Chiara Graver: As you look towards going into the workforce, there are accommodations available to individuals that do have the diagnosis for autism, under the Americans with Disabilities Act. So, maybe you're an adult and you're noticing you're having a hard time at work. Maybe you are always suspicious that, "Autism, that kind of sounds like me, but I don't need anything." But now you're really struggling, and you're like, "Maybe I should just find out what it is? Is it something that I can work through on my own? Is there something where I could get some access to supports?" So that could be really helpful. Early intervention is important, but also a three year old doesn't have all the skills that a 16 year old has in any situation. So as kids grow and learn in development, sorry, as kids grow and learn and are influenced by their environment. And they start to have life experiences and go through different things, maybe they didn't need any supports when they were younger, but maybe now they're trying to navigate the teen years and that's a struggle.

Chiara Graver: So I think there's value to going ahead and getting an autism evaluation if you have any suspicions. Because even as you get older, things can change. You might have the easiest childhood and you floated by just fine, but puberty hits really hard and now we're struggling. Or maybe we had a really difficult time when we were little, we're in school full time now are doing great, but we're moving and I have to change to a brand new school and I'm going to have a hard time dealing with all those changes. So, there are benefits to getting the help you need at any age or stage.

Annie Zaleski: And I like that too, because that also kind of points to the fact that, as people grow up and the people change their needs change and they might need more support or different support. And that just goes back to the individuality that we spoke about.

Chiara Graver: Yes.

Annie Zaleski: So is there anything else you want to add then? We've had a really comprehensive conversation. Are there any points that you want to share?

Chiara Graver: I just always want to remind families that A, it's better to know so you can get the support that you need. But B, having that diagnosis doesn't change who your child is. If you get diagnosed on Tuesday, your child is the same person that they were on Monday. Your expectations may need to change, we might need to change we approach them and how we're going to teach them. But it is the same kid that it has always been. Their personality isn't different ,who they are is not different. So, I just always like to reiterate that to family, like it can be scary and like I said, it can be life changing. But, they are your same child, you are their biggest advocate, you're their number one fan, you're their support system and we are here to help you with all of that.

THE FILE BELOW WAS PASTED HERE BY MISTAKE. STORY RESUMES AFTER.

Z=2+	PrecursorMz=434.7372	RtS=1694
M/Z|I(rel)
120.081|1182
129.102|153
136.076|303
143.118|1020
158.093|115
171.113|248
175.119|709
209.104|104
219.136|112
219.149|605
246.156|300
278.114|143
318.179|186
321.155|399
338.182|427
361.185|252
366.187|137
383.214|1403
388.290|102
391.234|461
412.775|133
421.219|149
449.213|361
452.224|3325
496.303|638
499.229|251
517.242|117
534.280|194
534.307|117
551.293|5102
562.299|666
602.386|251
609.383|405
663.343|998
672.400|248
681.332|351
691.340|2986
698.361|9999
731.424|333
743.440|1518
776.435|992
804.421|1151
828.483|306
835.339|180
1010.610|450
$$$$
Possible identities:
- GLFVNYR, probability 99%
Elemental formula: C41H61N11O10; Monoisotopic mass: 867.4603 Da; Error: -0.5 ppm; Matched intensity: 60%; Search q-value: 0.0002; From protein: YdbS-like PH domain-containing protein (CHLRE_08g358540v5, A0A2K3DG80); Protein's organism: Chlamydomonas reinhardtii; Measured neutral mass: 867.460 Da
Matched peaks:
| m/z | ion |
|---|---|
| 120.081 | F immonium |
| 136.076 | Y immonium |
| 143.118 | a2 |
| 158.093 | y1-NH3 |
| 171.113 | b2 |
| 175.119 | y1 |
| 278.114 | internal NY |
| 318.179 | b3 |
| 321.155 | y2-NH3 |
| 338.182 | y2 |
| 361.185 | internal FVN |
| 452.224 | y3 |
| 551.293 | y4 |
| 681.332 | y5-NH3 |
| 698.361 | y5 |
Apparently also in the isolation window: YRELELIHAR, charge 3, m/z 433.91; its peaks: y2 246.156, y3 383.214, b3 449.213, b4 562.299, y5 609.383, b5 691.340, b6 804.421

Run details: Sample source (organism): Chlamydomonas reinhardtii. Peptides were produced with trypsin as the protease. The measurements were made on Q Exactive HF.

Annie Zaleski: That's wonderful. Thank you so much for being here today and sharing so much. This has been really an illuminating conversation. I think it's going to help a lot of people.

Chiara Graver: Well, thank you.

Annie Zaleski: To learn more about Cleveland Clinic Children's Center for Autism or to schedule an appointment, please visit clevelandclinic.org/autism or call 216-448-6440.

Speaker 1: Thank you for listening to Health Essentials brought to you by Cleveland Clinic and Cleveland Clinic Children's. To make sure you never miss an episode, subscribe wherever you get your podcasts. Or visit clevelandclinic.org/hepodcast. You can also follow us on Facebook, Twitter, and Instagram for the latest health tips, news and information.

Health Essentials
health essentials podcasts VIEW ALL EPISODES

Health Essentials

Tune in for practical health advice from Cleveland Clinic experts. What's really the healthiest diet for you? How can you safely recover after a heart attack? Can you boost your immune system?

Cleveland Clinic is a nonprofit, multispecialty academic medical center that's recognized in the U.S. and throughout the world for its expertise and care. Our experts offer trusted advice on health, wellness and nutrition for the whole family.

Our podcasts are for informational purposes only and should not be relied upon as medical advice. They are not designed to replace a physician's medical assessment and medical judgment. Always consult first with your physician about anything related to your personal health.

More Cleveland Clinic Podcasts
Back to Top